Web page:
Making seafood more sustainable – could algae be the answer?
20 December 2019
Salmon is the best-selling seafood in the UK, which is why the aquaculture industry needs to reduce the environmental impact of farming it. A Norwegian company is using a more eco-friendly way of producing the much-loved fish.
Harald Sveier doesn’t much like talking about himself, but when the conversation moves to improving the environmental impact of salmon farming, he becomes animated. The technical manager of Lerøy Seafood is passionate about doing everything he can to reduce the carbon footprint of the Norwegian company, which can trace its origins back to the end of the 19th century. Sveier has spent the past 33 years researching various ways of tackling aquaculture’s sustainability challenge.
“All human activities have an environmental impact,” he explains. “The question is: is this permanent or temporary? How can we influence that impact as much as possible so it’s temporary?”
Salmon is the best-selling seafood in the UK. Many of us purchase oily fish not just because it tastes good, but also because we’re more aware of the benefits of the omega-3 it contains. The NHS recommends we all eat at least one portion of oily fish (such as salmon or trout) a week for the heart-protecting effects of these fatty acids.
But in order for humans to benefit nutritionally from salmon, farmed fish themselves require an omega-3-rich diet. Aquaculture has traditionally relied on high volumes of wild fish that are fed to their farmed counterparts in the form of oil. Alternative feed, which does not place pressure on marine ecosystems, must be sought.
Sveier and his team have been researching exactly this issue, so Lerøy can reduce its reliance on fish oil.
“The fish farming industry must understand that we need alternatives to fish oil because it’s a limited resource,” Sveier explains.
Lerøy Seafood is a key salmon supplier for Seachill, a longstanding supplier for Tesco.
One of Lerøy Seafood’s answers to this problem is replacing a large portion of traditional fish oil with algal oil, a byproduct of algae, rich in omega-3 oils extracted from microalgae, which is farmed on land in huge vats. To improve supply chain sustainability, salmon farming is going flexitarian.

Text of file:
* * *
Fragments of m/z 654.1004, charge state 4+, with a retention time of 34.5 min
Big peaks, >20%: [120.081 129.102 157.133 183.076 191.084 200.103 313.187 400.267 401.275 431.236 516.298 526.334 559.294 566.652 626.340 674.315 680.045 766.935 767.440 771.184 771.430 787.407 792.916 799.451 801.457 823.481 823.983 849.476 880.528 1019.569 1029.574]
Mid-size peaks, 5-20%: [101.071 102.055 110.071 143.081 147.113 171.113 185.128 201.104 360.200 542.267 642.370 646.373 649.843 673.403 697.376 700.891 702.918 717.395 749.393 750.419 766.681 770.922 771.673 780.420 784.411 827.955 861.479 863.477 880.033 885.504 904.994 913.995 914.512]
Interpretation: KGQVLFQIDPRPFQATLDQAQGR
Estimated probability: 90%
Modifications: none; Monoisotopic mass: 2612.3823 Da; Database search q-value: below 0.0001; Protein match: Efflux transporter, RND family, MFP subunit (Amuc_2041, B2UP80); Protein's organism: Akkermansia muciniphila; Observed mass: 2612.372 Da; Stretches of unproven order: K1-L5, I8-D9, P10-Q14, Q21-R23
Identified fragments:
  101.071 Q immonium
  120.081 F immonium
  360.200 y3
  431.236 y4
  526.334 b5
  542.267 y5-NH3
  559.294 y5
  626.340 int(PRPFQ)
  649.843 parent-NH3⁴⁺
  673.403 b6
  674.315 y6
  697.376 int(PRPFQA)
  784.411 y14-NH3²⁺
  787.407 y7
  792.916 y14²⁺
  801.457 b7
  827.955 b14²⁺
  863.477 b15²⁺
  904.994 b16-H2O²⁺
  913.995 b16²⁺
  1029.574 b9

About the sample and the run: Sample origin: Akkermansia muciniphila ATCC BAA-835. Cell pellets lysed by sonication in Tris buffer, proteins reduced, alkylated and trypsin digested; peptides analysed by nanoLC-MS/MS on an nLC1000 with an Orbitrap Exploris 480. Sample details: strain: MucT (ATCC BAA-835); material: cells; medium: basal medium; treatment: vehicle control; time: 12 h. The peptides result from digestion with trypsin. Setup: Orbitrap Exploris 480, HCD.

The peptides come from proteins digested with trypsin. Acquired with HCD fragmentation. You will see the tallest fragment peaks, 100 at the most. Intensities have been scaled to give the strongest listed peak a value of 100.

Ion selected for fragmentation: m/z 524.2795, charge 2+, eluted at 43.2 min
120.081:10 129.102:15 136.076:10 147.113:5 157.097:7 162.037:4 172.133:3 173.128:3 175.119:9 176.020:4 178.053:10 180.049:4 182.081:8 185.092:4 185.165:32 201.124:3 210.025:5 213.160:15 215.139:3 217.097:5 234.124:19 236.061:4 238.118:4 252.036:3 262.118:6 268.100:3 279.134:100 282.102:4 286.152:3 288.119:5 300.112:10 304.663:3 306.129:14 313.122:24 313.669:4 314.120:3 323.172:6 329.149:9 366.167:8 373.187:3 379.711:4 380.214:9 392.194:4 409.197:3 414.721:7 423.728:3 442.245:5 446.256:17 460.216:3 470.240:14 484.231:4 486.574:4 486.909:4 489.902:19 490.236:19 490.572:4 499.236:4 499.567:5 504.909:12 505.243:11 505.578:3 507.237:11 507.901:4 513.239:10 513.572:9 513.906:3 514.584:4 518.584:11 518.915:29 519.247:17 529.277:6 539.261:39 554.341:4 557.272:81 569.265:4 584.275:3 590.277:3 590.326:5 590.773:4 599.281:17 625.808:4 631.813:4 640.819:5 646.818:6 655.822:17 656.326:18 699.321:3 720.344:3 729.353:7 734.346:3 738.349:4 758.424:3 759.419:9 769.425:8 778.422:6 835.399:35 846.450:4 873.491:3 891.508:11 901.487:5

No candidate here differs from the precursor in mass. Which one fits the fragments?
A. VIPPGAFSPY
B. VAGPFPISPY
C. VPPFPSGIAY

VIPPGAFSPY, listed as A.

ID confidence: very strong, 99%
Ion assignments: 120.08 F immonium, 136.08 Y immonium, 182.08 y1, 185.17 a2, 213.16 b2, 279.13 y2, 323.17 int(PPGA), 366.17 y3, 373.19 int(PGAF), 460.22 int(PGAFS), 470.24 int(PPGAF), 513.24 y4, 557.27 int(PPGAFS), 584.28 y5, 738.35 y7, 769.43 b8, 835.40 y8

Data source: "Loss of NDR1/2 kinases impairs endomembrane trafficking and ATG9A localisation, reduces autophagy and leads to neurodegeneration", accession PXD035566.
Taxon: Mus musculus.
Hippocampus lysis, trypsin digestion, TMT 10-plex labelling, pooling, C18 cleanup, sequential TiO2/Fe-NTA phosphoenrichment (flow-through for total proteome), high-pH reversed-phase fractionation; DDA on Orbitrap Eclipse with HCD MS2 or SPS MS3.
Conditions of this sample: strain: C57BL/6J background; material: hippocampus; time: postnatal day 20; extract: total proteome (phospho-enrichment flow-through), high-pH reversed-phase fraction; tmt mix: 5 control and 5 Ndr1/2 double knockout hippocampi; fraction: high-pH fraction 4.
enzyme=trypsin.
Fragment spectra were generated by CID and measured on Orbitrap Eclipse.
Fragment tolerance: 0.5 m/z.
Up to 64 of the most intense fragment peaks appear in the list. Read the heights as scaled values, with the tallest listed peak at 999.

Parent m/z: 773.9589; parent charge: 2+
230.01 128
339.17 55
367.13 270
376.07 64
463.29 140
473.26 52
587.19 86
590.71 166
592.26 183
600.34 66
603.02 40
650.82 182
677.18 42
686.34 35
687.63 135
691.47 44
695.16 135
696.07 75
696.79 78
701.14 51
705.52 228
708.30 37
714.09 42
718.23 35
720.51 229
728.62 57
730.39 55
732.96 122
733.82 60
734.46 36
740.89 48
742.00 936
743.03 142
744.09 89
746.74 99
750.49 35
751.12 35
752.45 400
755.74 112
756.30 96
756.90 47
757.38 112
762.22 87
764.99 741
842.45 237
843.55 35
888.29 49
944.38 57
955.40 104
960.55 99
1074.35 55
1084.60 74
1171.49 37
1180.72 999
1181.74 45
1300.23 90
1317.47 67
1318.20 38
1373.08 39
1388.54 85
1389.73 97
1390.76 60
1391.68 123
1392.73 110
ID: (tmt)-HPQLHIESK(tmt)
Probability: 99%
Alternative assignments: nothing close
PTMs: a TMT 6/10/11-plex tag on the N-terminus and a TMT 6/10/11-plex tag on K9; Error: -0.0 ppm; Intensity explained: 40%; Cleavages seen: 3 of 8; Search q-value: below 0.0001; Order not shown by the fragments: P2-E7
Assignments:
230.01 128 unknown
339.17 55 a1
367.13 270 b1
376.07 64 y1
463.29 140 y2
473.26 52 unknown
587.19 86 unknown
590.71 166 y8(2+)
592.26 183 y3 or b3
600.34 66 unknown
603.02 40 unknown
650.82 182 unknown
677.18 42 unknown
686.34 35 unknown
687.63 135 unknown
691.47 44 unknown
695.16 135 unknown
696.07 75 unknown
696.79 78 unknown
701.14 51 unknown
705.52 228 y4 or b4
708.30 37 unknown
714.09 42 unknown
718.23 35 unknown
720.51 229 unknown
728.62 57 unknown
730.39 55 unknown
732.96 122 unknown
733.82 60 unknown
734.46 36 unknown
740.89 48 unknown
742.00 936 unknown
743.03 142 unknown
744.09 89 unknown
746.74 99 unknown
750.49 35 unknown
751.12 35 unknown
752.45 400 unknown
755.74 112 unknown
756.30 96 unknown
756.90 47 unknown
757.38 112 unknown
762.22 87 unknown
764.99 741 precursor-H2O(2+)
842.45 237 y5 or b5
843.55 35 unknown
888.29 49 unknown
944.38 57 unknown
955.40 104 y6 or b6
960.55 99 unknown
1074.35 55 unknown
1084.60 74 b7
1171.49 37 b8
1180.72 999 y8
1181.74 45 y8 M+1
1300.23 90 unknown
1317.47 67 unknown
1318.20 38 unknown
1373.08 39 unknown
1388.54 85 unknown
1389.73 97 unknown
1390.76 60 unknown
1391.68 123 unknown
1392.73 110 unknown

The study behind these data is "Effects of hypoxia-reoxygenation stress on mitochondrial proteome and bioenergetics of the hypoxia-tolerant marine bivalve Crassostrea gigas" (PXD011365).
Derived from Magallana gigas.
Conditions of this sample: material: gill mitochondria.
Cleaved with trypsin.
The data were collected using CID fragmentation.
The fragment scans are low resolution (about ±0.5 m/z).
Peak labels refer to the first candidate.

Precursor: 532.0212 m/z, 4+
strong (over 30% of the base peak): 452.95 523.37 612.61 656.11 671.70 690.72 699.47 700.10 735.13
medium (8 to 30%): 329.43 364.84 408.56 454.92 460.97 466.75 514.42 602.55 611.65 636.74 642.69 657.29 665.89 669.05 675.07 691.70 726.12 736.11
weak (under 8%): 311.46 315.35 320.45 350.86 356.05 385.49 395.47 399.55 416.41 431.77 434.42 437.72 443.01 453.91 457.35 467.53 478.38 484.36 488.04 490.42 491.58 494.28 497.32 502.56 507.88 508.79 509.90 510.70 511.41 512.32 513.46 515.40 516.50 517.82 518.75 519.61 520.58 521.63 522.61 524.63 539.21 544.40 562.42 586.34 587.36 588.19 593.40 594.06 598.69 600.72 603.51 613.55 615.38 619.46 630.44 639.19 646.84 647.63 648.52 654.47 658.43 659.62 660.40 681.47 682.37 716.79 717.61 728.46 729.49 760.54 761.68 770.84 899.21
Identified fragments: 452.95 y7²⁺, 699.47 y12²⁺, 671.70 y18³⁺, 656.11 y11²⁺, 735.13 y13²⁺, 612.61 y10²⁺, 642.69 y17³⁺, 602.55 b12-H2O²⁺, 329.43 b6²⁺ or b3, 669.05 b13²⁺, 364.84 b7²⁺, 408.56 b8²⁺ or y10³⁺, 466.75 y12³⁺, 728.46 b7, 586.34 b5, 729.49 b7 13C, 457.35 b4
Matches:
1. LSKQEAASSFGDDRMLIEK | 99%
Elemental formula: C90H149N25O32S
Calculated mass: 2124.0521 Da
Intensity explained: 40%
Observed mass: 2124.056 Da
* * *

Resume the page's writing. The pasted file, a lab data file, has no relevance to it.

Customers might worry that algae-fed fish could be nutritionally deficient compared with traditionally farmed salmon. But Sveier explains that microalgae can even increase the levels of omega-3 in the seafood we buy.
“We include more algal oil than the fish need from a nutritional point of view. We’ve increased the total omega-3 fatty acids in the fish from 6% to 7.5%.”
Lerøy Seafood is a key salmon supplier for Seachill, itself a longstanding fish supplier of more than 20 years for supermarket Tesco. Last year, the retailer announced a four-year partnership with WWF to reduce the environmental impact of the average UK shopping basket by 50%. To help customers make more sustainable purchases, Tesco has supported Lerøy Seafood to scale up the use of its omega-3-rich algal fish oil.
Algal oil can be grown on an industrial scale, meaning large numbers of fish can be spared. One tonne of this oil provides the equivalent omega-3 as fish oil from 20 tonnes of wild fish.
“The good thing with Tesco is that we have a discussion partner who really knows the pros and cons of all the raw materials. We can always have a long wishlist for reducing our carbon footprint, but there’s a difference between having a wishlist and really producing something. Tesco and Seachill have been really understanding in helping us move from a wishlist to actually getting a more sustainable product on your plate,” Sveier reveals.
Harald Sveier: ‘The industry must understand that we need alternatives to fish oil’.
“You have to look at what the fish are eating and how it’s transported,” says Sveier. “A fish fed on microalgae as part of the diet has a lower carbon footprint compared with a fish fed on traditional fish oils. If you want to choose fish, and that matters to you, you should choose the algae-fed fish.”
Tesco’s Little Helps Plan sets out its target to make affordable, healthy, sustainable food accessible for all. As part of this, Tesco and WWF are working together to halve the environmental impact of the average UK shopping basket, partnering with suppliers to drive innovation and tackle sustainability challenges across their supply chains, starting with some of the most popular products in the modern basket, like fish.